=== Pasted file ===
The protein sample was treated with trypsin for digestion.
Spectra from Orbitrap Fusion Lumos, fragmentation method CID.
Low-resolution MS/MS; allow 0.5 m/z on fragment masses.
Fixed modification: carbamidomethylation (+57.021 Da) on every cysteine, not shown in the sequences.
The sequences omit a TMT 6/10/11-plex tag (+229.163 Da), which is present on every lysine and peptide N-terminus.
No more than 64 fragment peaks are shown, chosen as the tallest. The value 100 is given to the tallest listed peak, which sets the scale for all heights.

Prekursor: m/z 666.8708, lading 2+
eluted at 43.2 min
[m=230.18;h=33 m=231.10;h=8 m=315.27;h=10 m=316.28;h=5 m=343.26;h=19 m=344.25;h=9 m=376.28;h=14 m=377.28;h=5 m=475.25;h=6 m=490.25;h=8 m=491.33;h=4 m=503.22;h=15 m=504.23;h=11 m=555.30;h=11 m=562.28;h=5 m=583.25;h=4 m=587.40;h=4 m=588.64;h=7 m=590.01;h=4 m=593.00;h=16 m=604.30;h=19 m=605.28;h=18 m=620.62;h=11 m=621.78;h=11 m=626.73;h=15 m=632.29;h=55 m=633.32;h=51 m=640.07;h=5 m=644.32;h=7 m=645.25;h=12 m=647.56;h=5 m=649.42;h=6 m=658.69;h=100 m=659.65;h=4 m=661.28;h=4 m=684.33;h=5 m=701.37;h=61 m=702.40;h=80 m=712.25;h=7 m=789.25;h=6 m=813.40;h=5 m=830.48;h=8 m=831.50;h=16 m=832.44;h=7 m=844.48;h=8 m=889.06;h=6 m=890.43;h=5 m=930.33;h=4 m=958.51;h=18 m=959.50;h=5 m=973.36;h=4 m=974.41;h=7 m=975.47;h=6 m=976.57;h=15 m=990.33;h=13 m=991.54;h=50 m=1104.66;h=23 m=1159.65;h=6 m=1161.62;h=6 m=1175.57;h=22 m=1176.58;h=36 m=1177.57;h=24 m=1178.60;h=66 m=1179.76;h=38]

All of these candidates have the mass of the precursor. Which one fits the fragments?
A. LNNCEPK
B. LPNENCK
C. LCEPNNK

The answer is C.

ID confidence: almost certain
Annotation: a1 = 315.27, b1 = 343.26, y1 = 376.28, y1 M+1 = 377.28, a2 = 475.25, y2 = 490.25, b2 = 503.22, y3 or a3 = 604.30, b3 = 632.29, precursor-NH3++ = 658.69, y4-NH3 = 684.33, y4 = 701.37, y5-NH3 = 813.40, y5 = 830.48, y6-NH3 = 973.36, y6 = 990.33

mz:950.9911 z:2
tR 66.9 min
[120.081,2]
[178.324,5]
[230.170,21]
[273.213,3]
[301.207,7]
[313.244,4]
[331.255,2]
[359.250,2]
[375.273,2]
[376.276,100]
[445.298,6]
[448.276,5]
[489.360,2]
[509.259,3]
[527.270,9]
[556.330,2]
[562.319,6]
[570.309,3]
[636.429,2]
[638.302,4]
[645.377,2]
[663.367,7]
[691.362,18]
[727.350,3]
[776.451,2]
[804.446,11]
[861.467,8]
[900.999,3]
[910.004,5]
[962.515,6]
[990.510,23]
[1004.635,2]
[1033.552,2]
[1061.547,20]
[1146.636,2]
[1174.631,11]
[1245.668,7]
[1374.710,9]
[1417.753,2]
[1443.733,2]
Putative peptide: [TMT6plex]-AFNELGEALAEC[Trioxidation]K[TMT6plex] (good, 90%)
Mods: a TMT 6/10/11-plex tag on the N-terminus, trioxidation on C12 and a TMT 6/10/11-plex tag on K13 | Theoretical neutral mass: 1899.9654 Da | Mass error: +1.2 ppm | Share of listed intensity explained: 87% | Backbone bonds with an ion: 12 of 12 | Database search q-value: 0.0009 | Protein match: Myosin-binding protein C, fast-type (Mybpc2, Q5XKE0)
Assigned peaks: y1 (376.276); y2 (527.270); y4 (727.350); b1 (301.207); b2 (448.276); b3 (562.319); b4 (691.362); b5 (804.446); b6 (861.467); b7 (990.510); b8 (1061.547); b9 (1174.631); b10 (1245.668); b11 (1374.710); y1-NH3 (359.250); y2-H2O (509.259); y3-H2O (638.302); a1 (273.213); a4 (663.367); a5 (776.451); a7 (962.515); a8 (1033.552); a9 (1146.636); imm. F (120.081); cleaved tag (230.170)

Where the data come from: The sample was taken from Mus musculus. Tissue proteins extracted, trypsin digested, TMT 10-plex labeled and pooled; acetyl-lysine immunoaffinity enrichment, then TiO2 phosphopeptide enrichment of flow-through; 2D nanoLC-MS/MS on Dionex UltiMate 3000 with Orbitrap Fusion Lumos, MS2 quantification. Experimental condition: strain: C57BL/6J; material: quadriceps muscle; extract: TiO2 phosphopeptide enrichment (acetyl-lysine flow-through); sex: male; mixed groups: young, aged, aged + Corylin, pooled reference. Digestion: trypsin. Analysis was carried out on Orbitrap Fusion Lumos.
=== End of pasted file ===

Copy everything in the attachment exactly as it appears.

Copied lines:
The protein sample was treated with trypsin for digestion.
Spectra from Orbitrap Fusion Lumos, fragmentation method CID.
Low-resolution MS/MS; allow 0.5 m/z on fragment masses.
Fixed modification: carbamidomethylation (+57.021 Da) on every cysteine, not shown in the sequences.
The sequences omit a TMT 6/10/11-plex tag (+229.163 Da), which is present on every lysine and peptide N-terminus.
No more than 64 fragment peaks are shown, chosen as the tallest. The value 100 is given to the tallest listed peak, which sets the scale for all heights.

Prekursor: m/z 666.8708, lading 2+
eluted at 43.2 min
[m=230.18;h=33 m=231.10;h=8 m=315.27;h=10 m=316.28;h=5 m=343.26;h=19 m=344.25;h=9 m=376.28;h=14 m=377.28;h=5 m=475.25;h=6 m=490.25;h=8 m=491.33;h=4 m=503.22;h=15 m=504.23;h=11 m=555.30;h=11 m=562.28;h=5 m=583.25;h=4 m=587.40;h=4 m=588.64;h=7 m=590.01;h=4 m=593.00;h=16 m=604.30;h=19 m=605.28;h=18 m=620.62;h=11 m=621.78;h=11 m=626.73;h=15 m=632.29;h=55 m=633.32;h=51 m=640.07;h=5 m=644.32;h=7 m=645.25;h=12 m=647.56;h=5 m=649.42;h=6 m=658.69;h=100 m=659.65;h=4 m=661.28;h=4 m=684.33;h=5 m=701.37;h=61 m=702.40;h=80 m=712.25;h=7 m=789.25;h=6 m=813.40;h=5 m=830.48;h=8 m=831.50;h=16 m=832.44;h=7 m=844.48;h=8 m=889.06;h=6 m=890.43;h=5 m=930.33;h=4 m=958.51;h=18 m=959.50;h=5 m=973.36;h=4 m=974.41;h=7 m=975.47;h=6 m=976.57;h=15 m=990.33;h=13 m=991.54;h=50 m=1104.66;h=23 m=1159.65;h=6 m=1161.62;h=6 m=1175.57;h=22 m=1176.58;h=36 m=1177.57;h=24 m=1178.60;h=66 m=1179.76;h=38]

All of these candidates have the mass of the precursor. Which one fits the fragments?
A. LNNCEPK
B. LPNENCK
C. LCEPNNK

The answer is C.

ID confidence: almost certain
Annotation: a1 = 315.27, b1 = 343.26, y1 = 376.28, y1 M+1 = 377.28, a2 = 475.25, y2 = 490.25, b2 = 503.22, y3 or a3 = 604.30, b3 = 632.29, precursor-NH3++ = 658.69, y4-NH3 = 684.33, y4 = 701.37, y5-NH3 = 813.40, y5 = 830.48, y6-NH3 = 973.36, y6 = 990.33

mz:950.9911 z:2
tR 66.9 min
[120.081,2]
[178.324,5]
[230.170,21]
[273.213,3]
[301.207,7]
[313.244,4]
[331.255,2]
[359.250,2]
[375.273,2]
[376.276,100]
[445.298,6]
[448.276,5]
[489.360,2]
[509.259,3]
[527.270,9]
[556.330,2]
[562.319,6]
[570.309,3]
[636.429,2]
[638.302,4]
[645.377,2]
[663.367,7]
[691.362,18]
[727.350,3]
[776.451,2]
[804.446,11]
[861.467,8]
[900.999,3]
[910.004,5]
[962.515,6]
[990.510,23]
[1004.635,2]
[1033.552,2]
[1061.547,20]
[1146.636,2]
[1174.631,11]
[1245.668,7]
[1374.710,9]
[1417.753,2]
[1443.733,2]
Putative peptide: [TMT6plex]-AFNELGEALAEC[Trioxidation]K[TMT6plex] (good, 90%)
Mods: a TMT 6/10/11-plex tag on the N-terminus, trioxidation on C12 and a TMT 6/10/11-plex tag on K13 | Theoretical neutral mass: 1899.9654 Da | Mass error: +1.2 ppm | Share of listed intensity explained: 87% | Backbone bonds with an ion: 12 of 12 | Database search q-value: 0.0009 | Protein match: Myosin-binding protein C, fast-type (Mybpc2, Q5XKE0)
Assigned peaks: y1 (376.276); y2 (527.270); y4 (727.350); b1 (301.207); b2 (448.276); b3 (562.319); b4 (691.362); b5 (804.446); b6 (861.467); b7 (990.510); b8 (1061.547); b9 (1174.631); b10 (1245.668); b11 (1374.710); y1-NH3 (359.250); y2-H2O (509.259); y3-H2O (638.302); a1 (273.213); a4 (663.367); a5 (776.451); a7 (962.515); a8 (1033.552); a9 (1146.636); imm. F (120.081); cleaved tag (230.170)

Where the data come from: The sample was taken from Mus musculus. Tissue proteins extracted, trypsin digested, TMT 10-plex labeled and pooled; acetyl-lysine immunoaffinity enrichment, then TiO2 phosphopeptide enrichment of flow-through; 2D nanoLC-MS/MS on Dionex UltiMate 3000 with Orbitrap Fusion Lumos, MS2 quantification. Experimental condition: strain: C57BL/6J; material: quadriceps muscle; extract: TiO2 phosphopeptide enrichment (acetyl-lysine flow-through); sex: male; mixed groups: young, aged, aged + Corylin, pooled reference. Digestion: trypsin. Analysis was carried out on Orbitrap Fusion Lumos.